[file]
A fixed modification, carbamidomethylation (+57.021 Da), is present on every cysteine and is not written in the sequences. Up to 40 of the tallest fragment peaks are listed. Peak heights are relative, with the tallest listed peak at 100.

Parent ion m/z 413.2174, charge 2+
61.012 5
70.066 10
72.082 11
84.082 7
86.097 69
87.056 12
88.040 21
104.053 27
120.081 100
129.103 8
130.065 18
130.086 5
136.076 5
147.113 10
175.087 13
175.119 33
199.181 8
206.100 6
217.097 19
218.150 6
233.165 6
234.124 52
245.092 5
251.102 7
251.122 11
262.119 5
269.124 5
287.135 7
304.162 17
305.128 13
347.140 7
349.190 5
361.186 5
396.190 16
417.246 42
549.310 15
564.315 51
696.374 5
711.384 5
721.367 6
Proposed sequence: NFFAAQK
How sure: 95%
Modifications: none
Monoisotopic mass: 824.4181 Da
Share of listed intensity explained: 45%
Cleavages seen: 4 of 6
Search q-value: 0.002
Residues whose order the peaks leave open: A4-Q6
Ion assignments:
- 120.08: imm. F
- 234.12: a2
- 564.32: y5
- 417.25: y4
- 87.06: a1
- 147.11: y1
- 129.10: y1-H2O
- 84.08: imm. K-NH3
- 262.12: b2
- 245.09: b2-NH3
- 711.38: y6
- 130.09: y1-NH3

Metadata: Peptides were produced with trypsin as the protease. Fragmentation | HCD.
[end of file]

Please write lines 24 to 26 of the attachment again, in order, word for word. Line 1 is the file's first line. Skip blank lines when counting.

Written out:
234.124 52
245.092 5
251.102 7